Church planting is United Methodist tradition
United Methodists inherited a church-planting ethic from founder John Wesley. From the early days of his ministry, he took the gospel to people likely to be uncomfortable – or even unwelcome – in existing congregations throughout England. At the same time, Wesley urged those joining the Methodist movement to become part of bands and classes – small groups where members nurtured and held one another accountable for their discipleship.
Whether it is to carry out the Great Commission found in the last verses of Matthew's Gospel or to carry on their Wesleyan heritage, starting new congregations remains important work for United Methodists. In fact, "New Places for New People" was one of the denomination's Four Areas of Focus adopted by General Conference in 2008 and reaffirmed in 2012.
Leading the work of developing new congregations and revitalizing existing ones in the United States is the New Church Starts area of Discipleship Ministries. Mission Initiatives, a program of the General Board of Global Ministries, works in countries where United Methodism is relatively unknown.
A team drawn from United Methodist general agencies, annual conferences and local congregations leads the Path 1 initiative – a part of New Church Starts. Its mission is to train and equip new church planters to start new congregations. The immediate objective is to train and equip 1,000 church planters who will start 650 churches within four years, forming 9 million new disciples of Christ within 30 years.
New places for new people
"One of the most effective ways we have for reaching new people is starting new churches," said the Rev. Candace Lewis, associate general secretary for New Church Starts/Path 1 at Discipleship Ministries.
New Church Starts collaborates with annual conferences through training, consulting, resourcing and coaching. A New Church Starts staff member, deployed to each jurisdiction in the United States, works with conference developers and on the district level with church planters.
Of 684 new churches started in the United States during the 2009-12 quadrennium, 8.6 percent (59) have closed. This is much lower than the 26 percent of new congregations that closed during the 2005-08 quadrennium.
Path 1 set an ambitious goal to plant 1,000 new churches during the current quadrennium. By Dec. 31, 2013, 261 had started.
"It's a goal designed really to motivate us to see the opportunity and keep moving toward it," Lewis said. "Even though the numbers are trending similarly, we haven't had the big spike that we want to see. But we believe that we can continue to work at building a system that's going to help be a catalyst to doing more work."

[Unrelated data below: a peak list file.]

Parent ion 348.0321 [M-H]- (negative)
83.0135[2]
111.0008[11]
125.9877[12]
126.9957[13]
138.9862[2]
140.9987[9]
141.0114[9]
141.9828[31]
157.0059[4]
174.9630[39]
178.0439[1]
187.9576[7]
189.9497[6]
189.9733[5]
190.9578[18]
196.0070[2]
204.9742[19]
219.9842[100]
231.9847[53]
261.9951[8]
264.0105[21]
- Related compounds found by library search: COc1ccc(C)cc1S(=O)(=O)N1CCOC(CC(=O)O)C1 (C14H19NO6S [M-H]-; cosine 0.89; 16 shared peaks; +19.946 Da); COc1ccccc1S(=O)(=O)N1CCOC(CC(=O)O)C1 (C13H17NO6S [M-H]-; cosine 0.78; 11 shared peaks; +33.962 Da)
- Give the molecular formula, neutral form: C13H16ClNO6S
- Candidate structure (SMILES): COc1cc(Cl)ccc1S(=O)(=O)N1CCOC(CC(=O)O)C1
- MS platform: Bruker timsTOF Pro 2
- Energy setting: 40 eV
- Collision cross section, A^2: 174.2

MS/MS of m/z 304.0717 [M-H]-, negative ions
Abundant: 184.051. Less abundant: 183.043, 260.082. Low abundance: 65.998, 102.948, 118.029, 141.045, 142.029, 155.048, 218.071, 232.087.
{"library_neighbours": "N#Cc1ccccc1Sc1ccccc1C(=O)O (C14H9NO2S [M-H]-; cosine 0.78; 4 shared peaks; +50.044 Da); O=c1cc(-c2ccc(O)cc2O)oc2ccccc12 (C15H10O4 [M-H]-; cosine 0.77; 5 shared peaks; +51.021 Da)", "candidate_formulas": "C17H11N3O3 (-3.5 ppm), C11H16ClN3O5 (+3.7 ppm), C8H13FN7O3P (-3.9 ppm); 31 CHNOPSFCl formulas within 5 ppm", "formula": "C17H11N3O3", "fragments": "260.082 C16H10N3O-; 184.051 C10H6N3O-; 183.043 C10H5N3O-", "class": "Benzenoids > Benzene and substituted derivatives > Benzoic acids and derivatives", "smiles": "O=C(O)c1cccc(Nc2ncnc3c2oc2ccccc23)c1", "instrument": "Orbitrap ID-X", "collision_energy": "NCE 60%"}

Training is vital
Equipping the church planters is crucial to their success, emphasized the Rev. Douglas W. Ruffle, associate executive director of New Church Starts. Path 1 sponsors and offers regional training events for annual conferences. Among them are New Church Leadership Institutes, Basic Training (sometimes called "Boot Camp"), Launchpad (teams come together to plan the "launch" of their new church) and the Lay Missionary Planting Network (training laity in church planting).
Ruffle estimates that 2,400 potential church planters have been equipped since the beginning of the quadrennium.
Part of the strategy is an initiative called "High Impact Church Planting Residency."
This program is for entrepreneurial and future-focused leaders younger than age 35 who want to share the gospel in relevant and new ways, explained the Rev. MaryJane Pierce Norton, interim general secretary of Discipleship Ministries.
Training people to become church planters is a major part of the strategy. These (often) young, seminary-trained church planters will be "residents" on the staff of an existing church for a few years, learning to "do church," with an emphasis on making disciples.
"We are in our third year of partnering with annual conferences for placing high potential church planters in highly effective (High Impact) churches where they learn at the feet of wise clergy and laity before planting a new church," Ruffle said. "Eighteen people (both lay and clergy) have graduated from the program. Currently we have an additional 12 people engaged in the program.
"We partner with annual conferences to identify churches that can start new campuses or give birth to new independent churches," Ruffle said. It is important to emphasize a host church does not have to have a large membership, Norton and Ruffle said.
Ruffle cited several placements with Path 1 resident trainees.
The Rev. Tyler Sit, a recent seminary graduate from the Minnesota Conference, served as a resident at Urban Village United Methodist Church in Chicago. He is starting a new church in Minneapolis.
The Rev. Zack Dunlap, from the Detroit Conference, is learning at Fairview Heights United Methodist Church in the Illinois Great Rivers Conference. He expects to be appointed to start a new church in the Detroit Conference.
The Rev. Jacob Cloud was a resident at United Methodist Church of the Resurrection in Leawood, Kansas, and is now planting a new church in Lawrence, Kansas, that targets young adults and college students.